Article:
A little dejected, I turned around to leave the adoption area. As I was about to walk out, the store clerk grabbed my hand. "Did you meet Tinker?" she excitedly asked. She opened up the cage directly to the left of Gabe's and handed me a soft, beautiful and purring Siamese mix. She had radiant blue eyes, tabby striped paws and calico ears. Her markings were completely original; almost funny, as though she had been crudely designed from the markings of ten different exotic cats.
When we picked Tinker up from the adoption center a week later, we immediately took her to the vet's office for a check-up. All of the vet techs absolutely adored Tinker and couldn't help but give her treat after treat. When they attempted to hear her heartbeat through the stethoscope, they were unsuccessful as her loud purr was too overwhelming (she never ceased purring when amongst company). The veterinarian came in to examine Tinker and remarked about the strange way her eyes seemed to dart back and forth as though she were reading an invisible script. He suspected that perhaps she had an inner ear infection, but this was not the case. He left the room and returned a few minutes later with a thick medical book in his hands. Reading from the book, he explained to us that Tinker had a condition common in Oriental cat breeds called Congenital Nystagmus. The condition caused no issues for her and did not compromise her vision in any way; her eyes simply darted back and forth comically. Her nystagmus proved to be just another unique feature of her already unique appearance. At this point, we expected nothing less from our little anomaly.
We took Tinker home, where she immediately settled herself in. Within an hour, she was sleeping in my lap. She also slept in bed with us that same night, beginning the nightly occurrence of Tinker sharing a pillow with me and often snoring directly into my ear (I’d often wake up some nights with her paw in my mouth). She continued to charm us and visitors to our home for the next six months as the only cat; the Queen of the Household, a task she took very seriously.
Tinker and Gabe did not have an easy acclimation, to say the least. For Gabe, it was love at first sight. For Tinker, Gabe was simply a pest that needed to be eradicated. He would touch noses with her; she would bite and tackle him. So it went for several months, during which Gabe took to stress-licking his fur to cope with the rejection. My husband and I resigned ourselves to the fact that Tinker and Gabe may never be friends, but simply co-exist as neutral roommates (Gabe's fur grew back as he also resigned himself to this fact). Therefore, it was incredibly surprising when the day finally came that Tinker decided to jump up onto the couch to lay by him. It must have surprised Gabe too, because he let out a confused meow and ran from the room! After a few more unsuccessful attempts by Tinker, Gabe recognized that she was burying the hatchet and allowed her to lay by him. They became fast friends from that point on.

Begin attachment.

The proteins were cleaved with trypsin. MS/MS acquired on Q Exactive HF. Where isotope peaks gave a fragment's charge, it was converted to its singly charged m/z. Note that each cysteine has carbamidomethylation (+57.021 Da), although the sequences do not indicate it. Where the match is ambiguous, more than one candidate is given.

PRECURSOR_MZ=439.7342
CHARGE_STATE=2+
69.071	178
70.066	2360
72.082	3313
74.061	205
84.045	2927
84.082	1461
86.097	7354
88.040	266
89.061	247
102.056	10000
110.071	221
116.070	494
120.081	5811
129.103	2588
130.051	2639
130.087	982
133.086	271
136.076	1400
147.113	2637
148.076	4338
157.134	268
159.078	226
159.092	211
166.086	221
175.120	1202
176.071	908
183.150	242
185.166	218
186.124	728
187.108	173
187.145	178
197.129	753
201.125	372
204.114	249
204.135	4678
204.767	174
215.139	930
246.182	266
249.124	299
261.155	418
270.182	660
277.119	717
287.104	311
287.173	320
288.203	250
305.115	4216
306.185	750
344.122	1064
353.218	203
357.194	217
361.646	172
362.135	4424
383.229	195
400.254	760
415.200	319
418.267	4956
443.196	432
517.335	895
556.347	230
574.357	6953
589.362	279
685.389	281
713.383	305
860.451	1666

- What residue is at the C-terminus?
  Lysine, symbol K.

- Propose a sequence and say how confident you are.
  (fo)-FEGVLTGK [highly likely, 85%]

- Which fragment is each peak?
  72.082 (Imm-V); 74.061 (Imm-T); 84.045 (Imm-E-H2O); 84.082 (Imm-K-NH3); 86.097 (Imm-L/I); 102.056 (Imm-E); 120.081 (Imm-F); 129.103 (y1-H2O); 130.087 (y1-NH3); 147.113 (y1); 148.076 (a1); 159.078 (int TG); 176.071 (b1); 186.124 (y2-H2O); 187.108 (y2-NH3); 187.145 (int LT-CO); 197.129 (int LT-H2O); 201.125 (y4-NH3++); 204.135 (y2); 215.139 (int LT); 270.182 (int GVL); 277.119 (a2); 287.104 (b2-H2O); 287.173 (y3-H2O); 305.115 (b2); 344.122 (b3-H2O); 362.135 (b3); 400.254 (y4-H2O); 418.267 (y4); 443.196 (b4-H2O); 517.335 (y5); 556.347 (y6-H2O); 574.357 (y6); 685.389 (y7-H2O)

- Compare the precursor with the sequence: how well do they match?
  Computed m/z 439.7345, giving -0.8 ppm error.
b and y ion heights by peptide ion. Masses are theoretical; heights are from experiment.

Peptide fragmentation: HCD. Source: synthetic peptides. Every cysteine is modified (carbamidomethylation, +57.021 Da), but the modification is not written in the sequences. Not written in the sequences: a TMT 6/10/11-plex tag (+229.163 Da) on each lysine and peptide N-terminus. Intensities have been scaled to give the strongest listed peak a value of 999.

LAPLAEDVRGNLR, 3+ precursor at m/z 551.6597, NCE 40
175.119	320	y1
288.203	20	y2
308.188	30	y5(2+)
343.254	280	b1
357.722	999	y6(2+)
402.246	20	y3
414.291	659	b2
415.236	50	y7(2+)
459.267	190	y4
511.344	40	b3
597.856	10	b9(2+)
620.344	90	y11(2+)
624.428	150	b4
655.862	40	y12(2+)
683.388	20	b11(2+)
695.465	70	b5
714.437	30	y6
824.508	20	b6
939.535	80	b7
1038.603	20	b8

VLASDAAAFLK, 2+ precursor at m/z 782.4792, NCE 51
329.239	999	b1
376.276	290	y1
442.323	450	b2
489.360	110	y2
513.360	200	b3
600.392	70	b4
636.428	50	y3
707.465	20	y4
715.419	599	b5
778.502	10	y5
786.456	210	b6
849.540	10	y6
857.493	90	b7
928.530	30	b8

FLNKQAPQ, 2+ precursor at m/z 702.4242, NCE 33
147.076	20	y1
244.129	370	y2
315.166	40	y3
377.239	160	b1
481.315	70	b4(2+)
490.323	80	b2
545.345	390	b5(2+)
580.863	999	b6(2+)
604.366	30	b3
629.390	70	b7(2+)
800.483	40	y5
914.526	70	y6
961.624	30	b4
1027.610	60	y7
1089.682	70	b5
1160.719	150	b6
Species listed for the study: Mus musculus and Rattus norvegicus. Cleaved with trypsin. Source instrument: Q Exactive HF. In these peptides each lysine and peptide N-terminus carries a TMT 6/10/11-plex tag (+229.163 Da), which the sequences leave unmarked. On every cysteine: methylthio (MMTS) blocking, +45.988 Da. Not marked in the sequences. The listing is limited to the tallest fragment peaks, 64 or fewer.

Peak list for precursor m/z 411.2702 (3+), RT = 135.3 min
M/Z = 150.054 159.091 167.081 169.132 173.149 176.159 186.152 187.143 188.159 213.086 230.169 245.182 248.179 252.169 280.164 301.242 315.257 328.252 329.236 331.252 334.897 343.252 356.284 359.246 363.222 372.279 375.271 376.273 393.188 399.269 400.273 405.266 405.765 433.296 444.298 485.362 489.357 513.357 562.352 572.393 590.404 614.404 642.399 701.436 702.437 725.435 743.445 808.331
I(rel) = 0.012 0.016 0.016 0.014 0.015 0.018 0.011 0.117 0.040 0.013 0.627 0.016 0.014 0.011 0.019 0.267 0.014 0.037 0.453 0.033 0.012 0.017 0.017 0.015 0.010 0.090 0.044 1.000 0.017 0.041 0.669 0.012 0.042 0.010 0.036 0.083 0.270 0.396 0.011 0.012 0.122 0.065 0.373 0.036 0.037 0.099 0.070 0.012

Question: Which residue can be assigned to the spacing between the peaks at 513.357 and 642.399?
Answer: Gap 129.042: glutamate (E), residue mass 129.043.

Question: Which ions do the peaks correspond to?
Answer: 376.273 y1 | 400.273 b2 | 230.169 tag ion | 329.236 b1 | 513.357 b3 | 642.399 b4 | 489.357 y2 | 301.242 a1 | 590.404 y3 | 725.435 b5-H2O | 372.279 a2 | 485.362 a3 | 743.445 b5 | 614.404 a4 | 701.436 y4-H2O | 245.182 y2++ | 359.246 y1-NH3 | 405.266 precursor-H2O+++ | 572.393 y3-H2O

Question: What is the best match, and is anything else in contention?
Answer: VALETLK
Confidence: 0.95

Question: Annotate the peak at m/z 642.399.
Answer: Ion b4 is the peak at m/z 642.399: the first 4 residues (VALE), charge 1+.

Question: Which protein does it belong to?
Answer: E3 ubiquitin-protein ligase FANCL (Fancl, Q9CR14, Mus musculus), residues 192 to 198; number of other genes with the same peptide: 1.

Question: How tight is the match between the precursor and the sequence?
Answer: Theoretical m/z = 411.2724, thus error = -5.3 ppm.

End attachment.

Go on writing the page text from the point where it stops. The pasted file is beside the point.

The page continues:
Gabe and Tinker were inseparable from fall of 2003 until the beginning of 2009, when Tinker was diagnosed with renal failure. Her disease was advancing more quickly than we could control, and the veterinarian did not have optimistic expectations for her long-term survival. When Tinker came home from the vet's office after we received the news, Gabe uncharacteristically hid upstairs for nearly a week. If Tinker approached him, he would avert his eyes and slink away. He knew something was wrong; terribly wrong. She slowly regained her strength and Gabe slowly warmed back up to her. Things went back to normal for a few months, as we tried to push the severity of Tinker's illness from our minds.
In April of 2009, Tinker took a turn for the worst. She stopped eating solid food and would lay unmoving in one spot for hours at a time. Her once-silky coat became dull, and her eyes had lost the bright, glimmer of joy that they always held. As unprepared as we were, my husband and I knew it was time to say goodbye. Through a steady stream of tears and sobbing, I held Tinker in my arms while the veterinarian mercifully put her to sleep. As her body lost strength and went limp, I whispered in her ear how sorry I was and how much I loved her. I really hope she knew.
Nowadays, when I come home from a nasty day at work, I’m still met by Gabe, who is still as loving, vocal and gentle as ever. And whenever I’m feeling down and wish that Tinker was around for me to hold, I can look at photographs and instantly remember what it was like to hold her at the PetSmart for the first time. To look into her eyes and know, beyond the shadow of a doubt, that we were going to make each other’s lives better.
And we did. We both did.
(Thanks to my wonderful husband for helping me put the finishing touches on this essay. Tinker, we both miss you so much.)